So if English archers didn’t originate the V-sign, where did it come from? Alas, nobody knows for certain; as with so many colloquial gestures and expressions, the precise origins of the V-sign have been lost to history. The earliest written description of the gesture – albeit in a slightly different form – appears in the 1532 novel Gargantua and Pantagruel by French author François Rabelais:

Then (Panurge) stretched out the forefinger and middle finger or medical of his right hand, holding them asunder as much as he could, and thrusting them towards Thaumast… Thaumast began then to wax somewhat pale, and to tremble…”

However, the first recorded instance of the modern gesture does not appear until 1901. In that year, pioneering British filmmakers Sagar Mitchell and James Kenyon were filming workers outside the Parkgate Ironworks in Rotherham, England when one man, apparently none too thrilled at being filmed, flashed the v-sign at the camera. A 1913 photograph of a crowd of spectators at a football match also shows a man making the gesture. Given that the sign was apparently well-known by the early 20th century but appears in no written chronicles prior to this, it is likely that the gesture appeared sometime in the early to mid Victorian era. As for how the sign originated, ethnographers have speculated that, like the more well-known middle finger, the sign was originally meant to evoke a phallus – or, in this case, two phalluses for even greater impact. Alternatively, it could be an eye-poking gesture or represent the horns of the devil or a particular part of the female anatomy. But as anthropologist Desmond Morris concludes in his 1979 book Gestures: Their Origin and Distribution:

“The reason… is because of the strong taboo associated with the gesture (its public use has often been heavily penalized). As a result, there is a tendency to shy away from discussing it in detail. It is “known to be dirty” and is passed on from generation to generation by people who simply accept it as a recognized obscenity without bothering to analyse it… Several of the rival claims are equally appealing. The truth is that we will probably never know…”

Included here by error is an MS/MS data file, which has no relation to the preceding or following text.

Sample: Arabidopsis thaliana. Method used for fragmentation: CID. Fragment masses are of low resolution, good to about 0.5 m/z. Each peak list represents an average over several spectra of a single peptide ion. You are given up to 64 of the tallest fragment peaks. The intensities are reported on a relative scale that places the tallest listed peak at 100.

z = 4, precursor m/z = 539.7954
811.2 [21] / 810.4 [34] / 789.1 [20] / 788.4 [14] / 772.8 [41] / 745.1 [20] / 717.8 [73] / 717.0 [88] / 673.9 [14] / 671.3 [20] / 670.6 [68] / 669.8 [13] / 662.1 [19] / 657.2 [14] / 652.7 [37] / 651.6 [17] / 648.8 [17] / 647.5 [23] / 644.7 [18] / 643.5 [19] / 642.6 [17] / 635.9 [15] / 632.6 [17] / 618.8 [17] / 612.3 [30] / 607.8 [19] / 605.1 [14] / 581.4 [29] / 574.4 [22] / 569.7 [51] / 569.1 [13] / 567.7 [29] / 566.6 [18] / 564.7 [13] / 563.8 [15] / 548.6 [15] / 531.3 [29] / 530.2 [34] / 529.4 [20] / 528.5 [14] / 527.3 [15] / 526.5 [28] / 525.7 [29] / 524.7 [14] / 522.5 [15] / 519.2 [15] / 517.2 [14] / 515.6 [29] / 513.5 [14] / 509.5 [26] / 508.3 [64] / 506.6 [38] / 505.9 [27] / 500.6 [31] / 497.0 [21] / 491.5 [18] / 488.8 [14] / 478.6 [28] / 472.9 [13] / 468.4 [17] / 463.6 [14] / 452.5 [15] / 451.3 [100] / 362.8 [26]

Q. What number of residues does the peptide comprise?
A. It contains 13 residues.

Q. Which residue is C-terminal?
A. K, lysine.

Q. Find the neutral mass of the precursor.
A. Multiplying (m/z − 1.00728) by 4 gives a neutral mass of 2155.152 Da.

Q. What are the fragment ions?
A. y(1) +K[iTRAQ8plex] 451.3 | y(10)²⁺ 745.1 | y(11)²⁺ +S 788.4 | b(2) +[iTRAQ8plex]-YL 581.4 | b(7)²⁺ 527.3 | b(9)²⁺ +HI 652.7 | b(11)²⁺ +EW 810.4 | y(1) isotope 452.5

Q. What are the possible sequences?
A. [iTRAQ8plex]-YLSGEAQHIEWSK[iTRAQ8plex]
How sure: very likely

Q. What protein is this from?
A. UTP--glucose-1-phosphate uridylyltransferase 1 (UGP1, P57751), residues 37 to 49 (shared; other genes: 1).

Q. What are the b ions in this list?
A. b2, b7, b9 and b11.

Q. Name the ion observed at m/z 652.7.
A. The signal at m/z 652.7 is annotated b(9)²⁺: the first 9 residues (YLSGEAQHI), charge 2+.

What is known is that as a rude gesture, the v-sign is an almost uniquely British phenomenon, with a 1970s study by Morris and his colleagues revealing the gesture to be almost unknown outside of the British Isles, a handful of Commonwealth nations, and the Mediterranean island of Malta. The gesture is also almost certainly working-class in origin, such that when the high-born Winston Churchill began using the V-sign in the 1940s, he had to be informed of its negative connotations. But it would not remain an exclusively rude gesture for long, for during the Second World War the V-sign would acquire the first of its many alternate identities.

During the war, Allied propagandists sought out any means of boosting public morale both at home and in enemy-occupied territories. On January 14, 1941, Victor de Laveleye, former Belgian Minister of Justice, suggested in a BBC radio broadcasts that his fellow Belgians use the letter V as a rallying emblem, for it stood for “victory” in English and French and “vrijheid” [“free-heed”] or “freedom” in Dutch and Flemish. As de Laveleye explained:

“…the occupier, by seeing this sign, always the same, infinitely repeated, [would] understand that he is surrounded, encircled by an immense crowd of citizens eagerly awaiting his first moment of weakness, watching for his first failure.”